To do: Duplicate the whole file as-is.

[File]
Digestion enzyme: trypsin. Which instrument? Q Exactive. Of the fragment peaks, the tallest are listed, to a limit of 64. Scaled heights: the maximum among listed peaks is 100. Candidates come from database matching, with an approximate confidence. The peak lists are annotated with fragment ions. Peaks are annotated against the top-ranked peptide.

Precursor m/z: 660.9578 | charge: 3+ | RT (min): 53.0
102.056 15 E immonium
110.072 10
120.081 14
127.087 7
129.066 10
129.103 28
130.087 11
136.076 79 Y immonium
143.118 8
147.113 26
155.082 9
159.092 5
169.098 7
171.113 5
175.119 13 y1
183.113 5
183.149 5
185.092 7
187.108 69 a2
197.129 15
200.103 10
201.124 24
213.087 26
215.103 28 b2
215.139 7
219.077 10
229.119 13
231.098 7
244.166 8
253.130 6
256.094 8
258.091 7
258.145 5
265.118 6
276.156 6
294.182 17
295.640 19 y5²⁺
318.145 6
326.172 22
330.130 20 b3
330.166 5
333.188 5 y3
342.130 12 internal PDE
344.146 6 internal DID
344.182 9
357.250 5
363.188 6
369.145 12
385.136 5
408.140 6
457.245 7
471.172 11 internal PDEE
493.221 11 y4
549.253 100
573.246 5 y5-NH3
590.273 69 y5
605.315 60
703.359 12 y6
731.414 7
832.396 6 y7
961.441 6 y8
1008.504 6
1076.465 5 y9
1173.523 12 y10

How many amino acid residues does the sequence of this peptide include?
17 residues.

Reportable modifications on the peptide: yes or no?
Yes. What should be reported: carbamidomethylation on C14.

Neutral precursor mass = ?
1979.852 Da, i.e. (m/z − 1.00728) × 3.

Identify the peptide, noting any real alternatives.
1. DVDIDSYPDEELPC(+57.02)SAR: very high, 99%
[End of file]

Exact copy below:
Digestion enzyme: trypsin. Which instrument? Q Exactive. Of the fragment peaks, the tallest are listed, to a limit of 64. Scaled heights: the maximum among listed peaks is 100. Candidates come from database matching, with an approximate confidence. The peak lists are annotated with fragment ions. Peaks are annotated against the top-ranked peptide.

Precursor m/z: 660.9578 | charge: 3+ | RT (min): 53.0
102.056 15 E immonium
110.072 10
120.081 14
127.087 7
129.066 10
129.103 28
130.087 11
136.076 79 Y immonium
143.118 8
147.113 26
155.082 9
159.092 5
169.098 7
171.113 5
175.119 13 y1
183.113 5
183.149 5
185.092 7
187.108 69 a2
197.129 15
200.103 10
201.124 24
213.087 26
215.103 28 b2
215.139 7
219.077 10
229.119 13
231.098 7
244.166 8
253.130 6
256.094 8
258.091 7
258.145 5
265.118 6
276.156 6
294.182 17
295.640 19 y5²⁺
318.145 6
326.172 22
330.130 20 b3
330.166 5
333.188 5 y3
342.130 12 internal PDE
344.146 6 internal DID
344.182 9
357.250 5
363.188 6
369.145 12
385.136 5
408.140 6
457.245 7
471.172 11 internal PDEE
493.221 11 y4
549.253 100
573.246 5 y5-NH3
590.273 69 y5
605.315 60
703.359 12 y6
731.414 7
832.396 6 y7
961.441 6 y8
1008.504 6
1076.465 5 y9
1173.523 12 y10

How many amino acid residues does the sequence of this peptide include?
17 residues.

Reportable modifications on the peptide: yes or no?
Yes. What should be reported: carbamidomethylation on C14.

Neutral precursor mass = ?
1979.852 Da, i.e. (m/z − 1.00728) × 3.

Identify the peptide, noting any real alternatives.
1. DVDIDSYPDEELPC(+57.02)SAR: very high, 99%